On This Day in History: The September 11 Terrorist Attacks of 2001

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'This Day in History': 09/11/2001 - Attack on America

On September 11th in 2001, a series of terrorist attacks shocked America and the rest of the world. Two airliners bound for California were hijacked by terrorists and eventually crashed into the World Trade Center twin towers in Manhattan. Another plane crashed into the Pentagon in Virginia. A fourth jetliner, speculated to be bound for another important American building, crashed in a in field in Pennsylvania. The death toll was devastating and the day has gone down in history as one of the most severe days of terror in the United States.

Other Events on September 11:
1814: America won the Battle of Plattsburg on Lake Champlain.
1985: Pete Rose set the MLB record for career hits, hitting his 4192nd hit of his career.
1971: Former Soviet Union, Nikita Khruschev, died at the age of 77 in Moscow, Russia.
1987: The film, Fatal Attraction, starring Michael Douglas and Glenn Close, premiered in U.S. theaters.
2013: A woman from Arizona gave birth to quintuplets.

See photos of the September 11th Memorial Museum:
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On This Day in History: The September 11 Terrorist Attacks of 2001
President Barack Obama speaks in Tarrytown, N.Y., near the Tappan Zee Bridge, in the background, Wednesday, May 14, 2014, about the need for a 21st Century Transportation Infrastructure. (AP Photo)
President Barack Obama and former New York Mayor Michael Bloomberg tour the destroyed Ladder 3 truck at the September 11 Memorial Museum, Thursday, May 15, 2014, in New York. Speaking at the dedication, the president said, no act of terror can match the strength and character of the United States. He says, quote, "Nothing can ever break us." (AP Photo/Carolyn Kaster)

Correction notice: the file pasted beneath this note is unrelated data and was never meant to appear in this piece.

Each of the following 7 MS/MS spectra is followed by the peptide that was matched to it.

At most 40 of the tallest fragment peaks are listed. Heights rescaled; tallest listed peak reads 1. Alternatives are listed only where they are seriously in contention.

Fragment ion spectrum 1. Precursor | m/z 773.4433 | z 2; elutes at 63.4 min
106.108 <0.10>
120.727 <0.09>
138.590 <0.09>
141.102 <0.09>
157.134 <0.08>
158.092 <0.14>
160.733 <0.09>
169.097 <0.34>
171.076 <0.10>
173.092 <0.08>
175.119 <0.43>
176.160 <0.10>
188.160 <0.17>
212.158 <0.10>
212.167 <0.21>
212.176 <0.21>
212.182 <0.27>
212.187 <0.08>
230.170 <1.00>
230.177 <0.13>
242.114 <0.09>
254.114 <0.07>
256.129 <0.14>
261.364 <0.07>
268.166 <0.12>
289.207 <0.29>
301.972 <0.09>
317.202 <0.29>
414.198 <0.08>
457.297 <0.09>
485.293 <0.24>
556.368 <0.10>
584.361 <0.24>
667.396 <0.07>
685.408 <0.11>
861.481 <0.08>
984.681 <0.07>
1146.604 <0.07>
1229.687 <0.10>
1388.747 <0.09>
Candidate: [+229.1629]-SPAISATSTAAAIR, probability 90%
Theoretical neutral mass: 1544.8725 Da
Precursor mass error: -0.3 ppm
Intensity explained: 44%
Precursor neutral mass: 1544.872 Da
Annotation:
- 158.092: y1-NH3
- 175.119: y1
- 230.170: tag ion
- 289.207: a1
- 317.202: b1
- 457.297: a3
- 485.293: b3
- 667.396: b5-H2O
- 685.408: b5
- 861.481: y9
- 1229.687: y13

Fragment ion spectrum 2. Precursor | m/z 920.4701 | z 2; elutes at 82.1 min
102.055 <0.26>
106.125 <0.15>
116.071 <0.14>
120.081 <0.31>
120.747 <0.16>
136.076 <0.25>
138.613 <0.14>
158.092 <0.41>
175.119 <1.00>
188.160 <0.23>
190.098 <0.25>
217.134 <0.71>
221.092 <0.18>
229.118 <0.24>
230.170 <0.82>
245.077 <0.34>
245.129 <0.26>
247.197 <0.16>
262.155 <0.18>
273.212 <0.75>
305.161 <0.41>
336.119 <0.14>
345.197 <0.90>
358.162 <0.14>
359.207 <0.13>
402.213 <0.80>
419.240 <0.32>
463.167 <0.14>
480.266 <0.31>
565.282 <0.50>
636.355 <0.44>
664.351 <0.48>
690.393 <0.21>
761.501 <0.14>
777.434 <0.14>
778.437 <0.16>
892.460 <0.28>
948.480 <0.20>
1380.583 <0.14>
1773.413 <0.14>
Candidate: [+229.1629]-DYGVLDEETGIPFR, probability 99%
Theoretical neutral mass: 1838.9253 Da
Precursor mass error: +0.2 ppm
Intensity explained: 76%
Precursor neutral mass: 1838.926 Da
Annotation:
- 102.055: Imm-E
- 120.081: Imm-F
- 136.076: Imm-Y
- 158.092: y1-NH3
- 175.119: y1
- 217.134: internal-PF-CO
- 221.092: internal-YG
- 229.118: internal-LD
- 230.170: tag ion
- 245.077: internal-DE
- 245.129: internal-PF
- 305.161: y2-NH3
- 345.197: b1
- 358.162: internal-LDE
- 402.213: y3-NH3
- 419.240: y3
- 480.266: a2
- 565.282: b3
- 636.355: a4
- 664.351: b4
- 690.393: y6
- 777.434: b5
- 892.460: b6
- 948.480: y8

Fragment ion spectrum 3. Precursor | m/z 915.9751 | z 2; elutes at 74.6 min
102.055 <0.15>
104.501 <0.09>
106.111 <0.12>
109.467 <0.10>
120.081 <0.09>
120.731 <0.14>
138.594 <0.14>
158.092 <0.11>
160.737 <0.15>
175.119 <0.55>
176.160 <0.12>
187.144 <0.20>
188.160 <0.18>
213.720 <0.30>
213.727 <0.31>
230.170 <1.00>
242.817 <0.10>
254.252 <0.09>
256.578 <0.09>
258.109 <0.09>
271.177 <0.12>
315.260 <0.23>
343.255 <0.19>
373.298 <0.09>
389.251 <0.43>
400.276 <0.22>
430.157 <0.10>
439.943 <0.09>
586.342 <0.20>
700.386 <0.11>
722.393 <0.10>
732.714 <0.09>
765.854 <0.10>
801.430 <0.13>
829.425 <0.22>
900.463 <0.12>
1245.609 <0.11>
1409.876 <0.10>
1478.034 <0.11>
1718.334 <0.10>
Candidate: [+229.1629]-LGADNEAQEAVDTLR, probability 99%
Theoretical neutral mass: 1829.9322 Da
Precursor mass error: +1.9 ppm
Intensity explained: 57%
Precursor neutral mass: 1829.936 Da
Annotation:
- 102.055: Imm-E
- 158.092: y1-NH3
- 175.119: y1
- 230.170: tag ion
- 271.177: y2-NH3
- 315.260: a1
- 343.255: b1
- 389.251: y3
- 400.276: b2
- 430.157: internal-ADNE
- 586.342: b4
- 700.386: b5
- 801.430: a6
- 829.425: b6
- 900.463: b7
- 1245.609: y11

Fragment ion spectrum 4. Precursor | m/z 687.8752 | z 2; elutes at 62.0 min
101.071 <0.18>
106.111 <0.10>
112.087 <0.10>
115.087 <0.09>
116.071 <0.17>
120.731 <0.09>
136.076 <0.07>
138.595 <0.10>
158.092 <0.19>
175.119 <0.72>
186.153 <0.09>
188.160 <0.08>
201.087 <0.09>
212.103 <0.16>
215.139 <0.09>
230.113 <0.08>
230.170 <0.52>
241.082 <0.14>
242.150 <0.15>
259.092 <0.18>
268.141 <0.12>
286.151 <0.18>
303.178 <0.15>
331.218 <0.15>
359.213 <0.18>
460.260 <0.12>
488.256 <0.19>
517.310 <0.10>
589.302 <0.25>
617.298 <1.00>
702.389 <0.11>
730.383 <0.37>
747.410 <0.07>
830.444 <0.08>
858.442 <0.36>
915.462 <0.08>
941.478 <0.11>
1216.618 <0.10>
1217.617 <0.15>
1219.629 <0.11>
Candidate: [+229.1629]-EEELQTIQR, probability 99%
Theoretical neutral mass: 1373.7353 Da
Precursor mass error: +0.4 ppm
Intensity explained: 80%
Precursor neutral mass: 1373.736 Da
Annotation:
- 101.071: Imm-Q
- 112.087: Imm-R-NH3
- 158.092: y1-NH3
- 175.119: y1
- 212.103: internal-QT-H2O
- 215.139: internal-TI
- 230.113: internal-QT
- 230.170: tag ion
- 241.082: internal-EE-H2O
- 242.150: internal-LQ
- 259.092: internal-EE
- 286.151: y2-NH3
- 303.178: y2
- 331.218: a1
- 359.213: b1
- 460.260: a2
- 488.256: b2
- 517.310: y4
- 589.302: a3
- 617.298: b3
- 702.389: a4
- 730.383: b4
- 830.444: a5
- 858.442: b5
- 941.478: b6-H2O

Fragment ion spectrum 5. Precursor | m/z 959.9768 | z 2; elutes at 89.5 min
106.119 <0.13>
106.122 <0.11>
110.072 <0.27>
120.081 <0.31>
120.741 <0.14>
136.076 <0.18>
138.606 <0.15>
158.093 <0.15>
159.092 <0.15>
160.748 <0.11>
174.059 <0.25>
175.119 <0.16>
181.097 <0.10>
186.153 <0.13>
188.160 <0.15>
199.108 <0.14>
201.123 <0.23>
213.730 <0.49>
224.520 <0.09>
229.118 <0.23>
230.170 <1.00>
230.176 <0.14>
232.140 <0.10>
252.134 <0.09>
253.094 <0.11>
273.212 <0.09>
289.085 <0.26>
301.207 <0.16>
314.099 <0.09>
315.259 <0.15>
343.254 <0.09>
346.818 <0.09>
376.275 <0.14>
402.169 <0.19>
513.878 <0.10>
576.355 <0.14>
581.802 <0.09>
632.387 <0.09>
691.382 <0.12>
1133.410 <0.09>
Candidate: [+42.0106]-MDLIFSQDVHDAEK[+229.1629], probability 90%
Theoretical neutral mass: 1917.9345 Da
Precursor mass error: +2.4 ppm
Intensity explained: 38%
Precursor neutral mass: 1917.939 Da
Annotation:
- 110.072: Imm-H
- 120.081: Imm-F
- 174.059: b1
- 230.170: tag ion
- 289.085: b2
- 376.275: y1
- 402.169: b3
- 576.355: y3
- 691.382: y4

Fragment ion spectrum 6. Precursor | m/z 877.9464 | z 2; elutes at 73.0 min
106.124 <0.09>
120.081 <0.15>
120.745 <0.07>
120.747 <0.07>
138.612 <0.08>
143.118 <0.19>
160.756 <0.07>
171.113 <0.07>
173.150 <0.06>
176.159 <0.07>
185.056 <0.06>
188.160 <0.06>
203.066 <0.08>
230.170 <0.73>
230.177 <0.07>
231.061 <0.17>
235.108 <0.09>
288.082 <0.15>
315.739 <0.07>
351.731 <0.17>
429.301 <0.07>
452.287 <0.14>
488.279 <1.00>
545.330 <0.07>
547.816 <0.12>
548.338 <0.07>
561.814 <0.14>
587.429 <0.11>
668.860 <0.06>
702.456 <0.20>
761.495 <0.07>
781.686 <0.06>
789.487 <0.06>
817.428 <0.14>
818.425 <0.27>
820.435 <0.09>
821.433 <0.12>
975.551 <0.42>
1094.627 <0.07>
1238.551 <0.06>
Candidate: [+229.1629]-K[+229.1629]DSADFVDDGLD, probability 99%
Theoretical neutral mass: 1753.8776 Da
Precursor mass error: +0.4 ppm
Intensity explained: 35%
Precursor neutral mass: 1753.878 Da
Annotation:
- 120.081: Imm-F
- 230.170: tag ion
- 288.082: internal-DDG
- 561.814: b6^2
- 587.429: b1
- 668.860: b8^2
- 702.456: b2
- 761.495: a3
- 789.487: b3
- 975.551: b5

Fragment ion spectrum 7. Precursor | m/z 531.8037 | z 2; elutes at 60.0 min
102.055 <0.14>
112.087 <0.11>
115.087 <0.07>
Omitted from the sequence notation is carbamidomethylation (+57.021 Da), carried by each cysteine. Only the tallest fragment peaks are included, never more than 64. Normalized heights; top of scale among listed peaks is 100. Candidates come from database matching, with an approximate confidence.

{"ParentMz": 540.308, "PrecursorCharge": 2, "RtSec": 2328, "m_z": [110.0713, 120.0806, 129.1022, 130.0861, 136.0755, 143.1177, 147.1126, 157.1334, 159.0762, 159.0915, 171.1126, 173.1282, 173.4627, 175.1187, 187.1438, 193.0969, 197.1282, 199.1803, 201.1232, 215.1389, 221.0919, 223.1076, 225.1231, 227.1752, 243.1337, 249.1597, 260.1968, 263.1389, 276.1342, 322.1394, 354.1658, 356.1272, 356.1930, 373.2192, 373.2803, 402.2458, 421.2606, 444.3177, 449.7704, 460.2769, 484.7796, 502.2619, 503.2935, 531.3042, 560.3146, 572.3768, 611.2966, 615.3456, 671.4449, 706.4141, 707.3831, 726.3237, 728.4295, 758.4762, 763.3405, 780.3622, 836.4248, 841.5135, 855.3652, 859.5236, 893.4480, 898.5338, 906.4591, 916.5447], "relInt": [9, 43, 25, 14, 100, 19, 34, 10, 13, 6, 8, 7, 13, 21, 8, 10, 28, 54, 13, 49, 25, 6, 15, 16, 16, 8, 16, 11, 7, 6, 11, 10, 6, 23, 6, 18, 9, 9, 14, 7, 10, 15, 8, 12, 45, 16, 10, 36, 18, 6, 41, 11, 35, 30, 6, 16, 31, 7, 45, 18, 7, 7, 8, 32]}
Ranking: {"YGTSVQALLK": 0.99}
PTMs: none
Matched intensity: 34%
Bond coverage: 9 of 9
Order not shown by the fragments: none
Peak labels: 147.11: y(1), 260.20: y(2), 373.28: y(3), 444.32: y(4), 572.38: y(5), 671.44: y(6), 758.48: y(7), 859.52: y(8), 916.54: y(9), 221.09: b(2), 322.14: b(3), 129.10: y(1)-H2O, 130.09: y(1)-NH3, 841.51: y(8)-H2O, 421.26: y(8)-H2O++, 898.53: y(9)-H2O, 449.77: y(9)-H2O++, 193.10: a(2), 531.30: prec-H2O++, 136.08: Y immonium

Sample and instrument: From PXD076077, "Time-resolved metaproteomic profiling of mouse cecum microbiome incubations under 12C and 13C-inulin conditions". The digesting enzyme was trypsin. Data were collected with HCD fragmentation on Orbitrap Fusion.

President Barack Obama speaks at the dedication ceremony for the National September 11 Memorial Museum on Thursday, May 15, 2014 in New York. The museum opens to the public on May 21. (AP Photo/John Angelillo, Pool)
President Barack Obama and former New York City Mayor Michael Bloomberg tour the destroyed Ladder 3 truck at the September 11 Memorial Museum,Thursday, May 15, 2014, in New York. Obama spoke at the dedication in New York for the National September 11 Memorial Museum, saying the museum tells the story of 9/11 so that future generations will never forget. (AP Photo/Carolyn Kaster)
As the image of Wells Crowther, a victim of the September 11 attacks is displayed behind him, President Barack Obama speaks at the National September 11 Memorial Museum, Thursday, May 15, 2014, in New York. Obama spoke at the dedication in New York for the National September 11 Memorial Museum. He said the museum tells the story of 9/11 so that future generations will never forget. (AP Photo/Carolyn Kaster)
President Barack Obama, first lady Michelle Obama, former New York City Mayor Michael Bloomberg, former Secretary of State Hillary Rodham Clinton, former President Bill Clinton, and Diana Taylor, tour the Memorial Hall at the National September 11 Memorial Museum, Thursday, May 15, 2014, in New York. (AP Photo/Carolyn Kaster)
President Barack Obama and first lady Michelle Obama, along with former Secretary of State Hillary Rodham Clinton and former President Bill Clinton tour the Memorial Hall at the National September 11 Memorial Museum with former New York Mayor Michael Bloomberg, Thursday, May 15, 2014, in New York. (AP Photo/Carolyn Kaster)
President Barack Obama and former Secretary of State Hillary Rodham Clinton tour Memorial Hall at the National September 11 Memorial Museum with former New York City Mayor Michael Bloomberg, Thursday, May 15, 2014, in New York. Speaking at the dedication, the president said, no act of terror can match the strength and character of the United States. (AP Photo/Carolyn Kaster)